When running international campaigns, reporting is already complex enough internally for most global B2B organizations – with CMOs top of the pile, followed by regional marketing managers, country specific managers and in-field marketing teams. Why add an extra layer of complexity when reporting on global PR progress?

We see time and time again on international PR progress meetings, two, three or four geographic offices from the same ‘global’ PR agency join the call– same group, but entirely different teams each with their own priorities and reporting streams.

Yes, PR activity needs to be regionalized, but with this ‘traditional’ approach, the agency offices barely communicate between themselves and chart their own course. The result leaves the marketing managers with little messaging consistency and an expensive bill.

It is for this very reason why IBA set up its Global Outreach Hub, a PR team organized by skillset, not geography. From the hub we are able to run client campaigns across the globe. In a single year, IBA generated over 500 pieces of target media coverage in key enterprise comms/networking publications for our network infrastructure client. We drafted and placed articles, comments and opinion pieces as part of a thought leadership-driven campaign. Articles are always placed in the name of regional executives, and many of the articles reworked for regional placements across North America, DACH, Europe North and ASEAN.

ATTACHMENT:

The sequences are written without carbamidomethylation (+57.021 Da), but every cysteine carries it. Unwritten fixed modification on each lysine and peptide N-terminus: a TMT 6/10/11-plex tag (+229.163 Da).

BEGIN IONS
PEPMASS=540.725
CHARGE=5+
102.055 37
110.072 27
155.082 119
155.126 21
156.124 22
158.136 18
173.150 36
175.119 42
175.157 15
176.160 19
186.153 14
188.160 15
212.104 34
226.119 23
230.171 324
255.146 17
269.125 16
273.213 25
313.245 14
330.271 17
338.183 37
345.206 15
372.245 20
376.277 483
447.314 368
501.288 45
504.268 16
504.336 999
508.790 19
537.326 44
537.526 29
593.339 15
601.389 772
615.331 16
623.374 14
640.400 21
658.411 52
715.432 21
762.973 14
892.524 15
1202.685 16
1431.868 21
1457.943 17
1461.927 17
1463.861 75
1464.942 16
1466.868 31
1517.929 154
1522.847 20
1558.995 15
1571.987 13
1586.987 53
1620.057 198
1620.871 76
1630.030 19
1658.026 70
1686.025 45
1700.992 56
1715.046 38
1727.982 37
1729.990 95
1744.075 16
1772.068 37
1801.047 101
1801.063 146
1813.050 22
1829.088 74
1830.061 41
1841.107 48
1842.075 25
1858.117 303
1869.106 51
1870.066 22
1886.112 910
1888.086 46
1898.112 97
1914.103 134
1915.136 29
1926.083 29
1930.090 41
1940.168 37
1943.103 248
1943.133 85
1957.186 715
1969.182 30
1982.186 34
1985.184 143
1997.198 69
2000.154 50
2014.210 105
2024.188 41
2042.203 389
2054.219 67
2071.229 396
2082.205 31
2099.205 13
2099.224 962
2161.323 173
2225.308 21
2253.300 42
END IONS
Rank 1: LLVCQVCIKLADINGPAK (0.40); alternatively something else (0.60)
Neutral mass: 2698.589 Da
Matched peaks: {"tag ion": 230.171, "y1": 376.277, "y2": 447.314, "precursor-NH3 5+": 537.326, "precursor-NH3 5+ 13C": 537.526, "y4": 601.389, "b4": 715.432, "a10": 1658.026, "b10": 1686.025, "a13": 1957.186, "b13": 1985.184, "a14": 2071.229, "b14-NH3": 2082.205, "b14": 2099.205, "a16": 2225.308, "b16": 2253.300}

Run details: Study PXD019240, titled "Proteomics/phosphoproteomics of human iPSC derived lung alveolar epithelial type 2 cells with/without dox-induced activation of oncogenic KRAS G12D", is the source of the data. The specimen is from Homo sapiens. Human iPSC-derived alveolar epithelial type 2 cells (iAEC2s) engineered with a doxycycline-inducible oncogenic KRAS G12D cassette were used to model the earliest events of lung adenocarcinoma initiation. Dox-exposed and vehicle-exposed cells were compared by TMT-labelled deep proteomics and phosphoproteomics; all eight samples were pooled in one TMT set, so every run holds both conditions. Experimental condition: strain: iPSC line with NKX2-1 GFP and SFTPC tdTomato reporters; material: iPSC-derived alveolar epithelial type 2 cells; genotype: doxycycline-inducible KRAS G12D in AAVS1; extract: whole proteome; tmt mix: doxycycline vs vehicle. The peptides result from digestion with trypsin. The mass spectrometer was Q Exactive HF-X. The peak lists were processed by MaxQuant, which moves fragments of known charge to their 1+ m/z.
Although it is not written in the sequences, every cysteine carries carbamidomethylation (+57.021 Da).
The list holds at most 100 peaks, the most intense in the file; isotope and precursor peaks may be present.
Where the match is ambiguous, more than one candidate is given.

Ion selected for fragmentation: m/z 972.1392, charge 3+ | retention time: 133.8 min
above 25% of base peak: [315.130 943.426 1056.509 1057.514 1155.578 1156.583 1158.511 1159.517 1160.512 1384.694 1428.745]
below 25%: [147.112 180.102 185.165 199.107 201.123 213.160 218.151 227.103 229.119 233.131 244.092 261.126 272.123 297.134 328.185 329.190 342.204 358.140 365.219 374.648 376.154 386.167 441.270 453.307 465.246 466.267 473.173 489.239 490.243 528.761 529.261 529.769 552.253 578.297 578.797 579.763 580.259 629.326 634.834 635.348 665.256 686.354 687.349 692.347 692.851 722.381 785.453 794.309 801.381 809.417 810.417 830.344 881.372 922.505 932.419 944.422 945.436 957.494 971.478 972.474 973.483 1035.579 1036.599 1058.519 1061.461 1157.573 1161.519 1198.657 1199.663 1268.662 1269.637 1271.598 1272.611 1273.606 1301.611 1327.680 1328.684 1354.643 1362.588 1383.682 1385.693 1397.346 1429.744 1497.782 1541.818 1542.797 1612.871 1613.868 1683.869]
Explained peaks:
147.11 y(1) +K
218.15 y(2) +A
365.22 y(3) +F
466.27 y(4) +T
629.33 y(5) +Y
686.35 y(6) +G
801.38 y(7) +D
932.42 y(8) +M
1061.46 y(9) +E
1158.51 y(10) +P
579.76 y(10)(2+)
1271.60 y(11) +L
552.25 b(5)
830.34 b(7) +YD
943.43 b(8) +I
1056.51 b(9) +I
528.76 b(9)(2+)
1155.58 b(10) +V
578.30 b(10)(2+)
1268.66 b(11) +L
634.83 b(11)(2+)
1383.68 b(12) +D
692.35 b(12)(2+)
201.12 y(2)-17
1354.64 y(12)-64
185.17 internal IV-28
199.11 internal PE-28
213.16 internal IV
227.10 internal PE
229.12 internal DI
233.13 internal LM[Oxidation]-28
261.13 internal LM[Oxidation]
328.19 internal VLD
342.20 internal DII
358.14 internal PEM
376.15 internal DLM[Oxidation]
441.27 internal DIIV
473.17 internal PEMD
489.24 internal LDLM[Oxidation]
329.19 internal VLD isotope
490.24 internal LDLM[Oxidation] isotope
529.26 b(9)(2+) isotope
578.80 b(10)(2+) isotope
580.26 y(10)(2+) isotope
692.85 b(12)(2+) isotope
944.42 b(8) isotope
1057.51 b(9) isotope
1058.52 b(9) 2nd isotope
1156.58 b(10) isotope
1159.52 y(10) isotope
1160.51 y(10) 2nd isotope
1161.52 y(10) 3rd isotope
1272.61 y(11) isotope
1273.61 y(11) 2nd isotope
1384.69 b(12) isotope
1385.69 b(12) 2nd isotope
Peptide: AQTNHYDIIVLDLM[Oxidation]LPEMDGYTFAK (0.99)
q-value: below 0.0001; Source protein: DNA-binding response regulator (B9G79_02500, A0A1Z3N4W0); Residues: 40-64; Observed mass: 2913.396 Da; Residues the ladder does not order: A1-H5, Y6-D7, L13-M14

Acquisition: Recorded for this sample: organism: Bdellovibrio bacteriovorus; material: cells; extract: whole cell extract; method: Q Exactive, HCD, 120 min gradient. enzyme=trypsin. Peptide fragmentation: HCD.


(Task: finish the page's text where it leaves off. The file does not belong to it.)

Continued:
1. Am I really making a digital impact? Media engagements won’t make the boat go faster!

According to Gartner, “the ready availability of quality information through digital channels has made it far easier for buyers to gather information independently” and 27 percent of buyers begin their research independently online, the most common research tactic.

PR has become so much more than a brand awareness tool in the last decade. Every piece of placed content in reputable target trade and technology publications boosts SEO for the contributing company, but it’s backlinks which provide the real lead-gen value for B2B marketing campaigns. Not only does a backlink for your site boost your website domain authority and search engine ranking, it gives interested readers a direct line to your ‘shop window’.

With our Microsoft software client, IBA secured over 120 clippings in target UK media in a single year – predominantly thought leadership articles and strategic news announcements. The result? Over 200 organic leads from website referrals using backlinks in earned media placements.

Regularly placed content is key to driving a steady stream of backlinks. ‘Media engagements’ won’t ever translate into leads, only into billable items.

Time to switch?
No B2B marketing organization should have to ask these questions of their PR agency – least of all in the current economic climate. It’s time for transparent reporting, clear metrics and flatly billed PR services to come to the fore.

Jamie Kightley is Head of Client Services at IBA International.